InnoDB has several types of record-level
Record lock: This is a lock on an index record.
Gap lock: This is a lock on a gap between index records, or a lock on the gap before the first or after the last index record.
Next-key lock: This is a combination of a record lock on the index record and a gap lock on the gap before the index record.
Record locks always lock index records, even if a table is
defined with no indexes. For such cases,
InnoDB creates a hidden clustered index and
uses this index for record locking. See
Section 220.127.116.11, “Clustered and Secondary Indexes”.
InnoDB operates in
REPEATABLE READ transaction
isolation level and with the
system variable disabled. In this case,
InnoDB uses next-key locks for searches and
index scans, which prevents phantom rows (see
Section 18.104.22.168, “Avoiding the Phantom Problem Using Next-Key Locking”).
Next-key locking combines index-row locking with gap locking.
InnoDB performs row-level locking in such a
way that when it searches or scans a table index, it sets shared
or exclusive locks on the index records it encounters. Thus, the
row-level locks are actually index-record locks. In addition, a
next-key lock on an index record also affects the
“gap” before that index record. That is, a next-key
lock is an index-record lock plus a gap lock on the gap
preceding the index record. If one session has a shared or
exclusive lock on record
R in an index,
another session cannot insert a new index record in the gap
R in the index order.
Suppose that an index contains the values 10, 11, 13, and 20.
The possible next-key locks for this index cover the following
denote exclusion of the interval endpoint and
] denote inclusion of
(negative infinity, 10] (10, 11] (11, 13] (13, 20] (20, positive infinity)
For the last interval, the next-key lock locks the gap above the largest value in the index and the “supremum” pseudo-record having a value higher than any value actually in the index. The supremum is not a real index record, so, in effect, this next-key lock locks only the gap following the largest index value.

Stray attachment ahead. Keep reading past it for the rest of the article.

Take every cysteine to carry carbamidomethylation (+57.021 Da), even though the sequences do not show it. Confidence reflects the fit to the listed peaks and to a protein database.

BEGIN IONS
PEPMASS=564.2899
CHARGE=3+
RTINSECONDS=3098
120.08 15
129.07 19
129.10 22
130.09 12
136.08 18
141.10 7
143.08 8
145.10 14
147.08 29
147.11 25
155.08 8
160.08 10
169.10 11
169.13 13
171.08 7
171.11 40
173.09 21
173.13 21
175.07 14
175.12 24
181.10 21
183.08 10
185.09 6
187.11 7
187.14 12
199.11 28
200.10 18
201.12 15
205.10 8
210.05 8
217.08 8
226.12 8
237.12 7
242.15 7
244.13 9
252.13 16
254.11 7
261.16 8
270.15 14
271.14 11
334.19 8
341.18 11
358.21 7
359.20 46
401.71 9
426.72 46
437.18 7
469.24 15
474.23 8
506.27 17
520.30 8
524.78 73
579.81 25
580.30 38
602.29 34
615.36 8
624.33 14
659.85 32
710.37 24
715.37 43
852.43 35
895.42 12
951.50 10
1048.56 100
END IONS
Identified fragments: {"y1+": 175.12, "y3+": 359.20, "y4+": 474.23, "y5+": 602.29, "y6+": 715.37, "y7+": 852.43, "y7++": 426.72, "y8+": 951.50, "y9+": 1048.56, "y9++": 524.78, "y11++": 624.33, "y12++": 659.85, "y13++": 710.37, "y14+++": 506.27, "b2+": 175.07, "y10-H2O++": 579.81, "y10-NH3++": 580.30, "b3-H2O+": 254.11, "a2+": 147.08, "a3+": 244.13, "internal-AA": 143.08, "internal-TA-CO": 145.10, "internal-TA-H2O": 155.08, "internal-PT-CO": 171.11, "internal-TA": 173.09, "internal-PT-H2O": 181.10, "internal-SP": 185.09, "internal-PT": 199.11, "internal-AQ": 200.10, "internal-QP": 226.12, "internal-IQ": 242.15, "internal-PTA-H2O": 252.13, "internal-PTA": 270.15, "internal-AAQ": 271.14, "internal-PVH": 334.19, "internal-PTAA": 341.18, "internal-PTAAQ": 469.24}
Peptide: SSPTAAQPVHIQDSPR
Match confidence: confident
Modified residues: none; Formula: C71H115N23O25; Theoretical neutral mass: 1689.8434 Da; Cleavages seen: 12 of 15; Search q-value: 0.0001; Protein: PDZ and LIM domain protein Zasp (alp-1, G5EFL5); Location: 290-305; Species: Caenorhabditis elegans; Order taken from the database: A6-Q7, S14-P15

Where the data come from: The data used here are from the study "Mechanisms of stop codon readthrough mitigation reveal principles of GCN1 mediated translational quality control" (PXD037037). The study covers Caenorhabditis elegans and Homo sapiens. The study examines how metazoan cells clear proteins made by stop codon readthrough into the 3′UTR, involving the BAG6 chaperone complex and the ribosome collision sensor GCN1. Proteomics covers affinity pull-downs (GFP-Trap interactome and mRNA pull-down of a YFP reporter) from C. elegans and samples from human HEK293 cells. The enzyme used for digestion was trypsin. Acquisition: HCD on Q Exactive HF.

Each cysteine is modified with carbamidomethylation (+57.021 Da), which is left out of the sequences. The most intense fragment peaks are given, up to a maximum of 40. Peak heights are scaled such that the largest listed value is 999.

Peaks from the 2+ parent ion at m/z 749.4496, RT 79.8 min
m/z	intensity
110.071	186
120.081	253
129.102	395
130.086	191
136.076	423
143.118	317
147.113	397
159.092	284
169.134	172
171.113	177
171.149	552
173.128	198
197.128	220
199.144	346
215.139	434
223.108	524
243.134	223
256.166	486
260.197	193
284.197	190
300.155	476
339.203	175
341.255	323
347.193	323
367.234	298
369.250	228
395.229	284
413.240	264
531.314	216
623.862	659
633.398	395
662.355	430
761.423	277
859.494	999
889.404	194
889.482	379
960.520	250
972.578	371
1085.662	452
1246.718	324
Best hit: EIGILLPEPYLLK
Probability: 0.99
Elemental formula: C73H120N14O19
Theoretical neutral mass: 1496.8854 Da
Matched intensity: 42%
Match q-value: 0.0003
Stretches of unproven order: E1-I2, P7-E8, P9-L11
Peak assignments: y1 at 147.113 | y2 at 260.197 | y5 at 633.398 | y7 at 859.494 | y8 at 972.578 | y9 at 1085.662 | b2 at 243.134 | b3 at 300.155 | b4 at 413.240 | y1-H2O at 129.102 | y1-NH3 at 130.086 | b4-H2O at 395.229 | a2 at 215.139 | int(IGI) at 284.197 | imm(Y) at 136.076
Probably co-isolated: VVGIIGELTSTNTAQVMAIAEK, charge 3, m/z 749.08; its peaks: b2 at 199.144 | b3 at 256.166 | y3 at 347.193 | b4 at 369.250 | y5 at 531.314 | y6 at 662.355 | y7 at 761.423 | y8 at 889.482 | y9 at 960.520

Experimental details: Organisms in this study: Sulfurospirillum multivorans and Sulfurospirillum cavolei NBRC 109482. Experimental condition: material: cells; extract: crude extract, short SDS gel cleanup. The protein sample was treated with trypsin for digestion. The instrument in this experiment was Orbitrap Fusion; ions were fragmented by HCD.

The preceding example shows that a gap might span a single index value, multiple index values, or even be empty.
Gap locking is not needed for statements that lock rows using a
unique index to search for a unique row. (This does not include
the case that the search condition includes only some columns of
a multiple-column unique index; in that case, gap locking does
occur.) For example, if the
id column has a
unique index, the following statement uses only an index-record
lock for the row having
id value 100 and it
does not matter whether other sessions insert rows in the
SELECT * FROM child WHERE id = 100;
id is not indexed or has a nonunique
index, the statement does lock the preceding gap.
A type of gap lock called an insertion intention gap lock is set
INSERT operations prior to row
insertion. This lock signals the intent to insert in such a way
that multiple transactions inserting into the same index gap
need not wait for each other if they are not inserting at the
same position within the gap. Suppose that there are index
records with values of 4 and 7. Separate transactions that
attempt to insert values of 5 and 6 each lock the gap between 4
and 7 with insert intention locks prior to obtaining the
exclusive lock on the inserted row, but do not block each other
because the rows are nonconflicting.
Gap locking can be disabled explicitly. This occurs if you
change the transaction isolation level to
READ COMMITTED or enable the
system variable. Under these circumstances, gap locking is
disabled for searches and index scans and is used only for
foreign-key constraint checking and duplicate-key checking.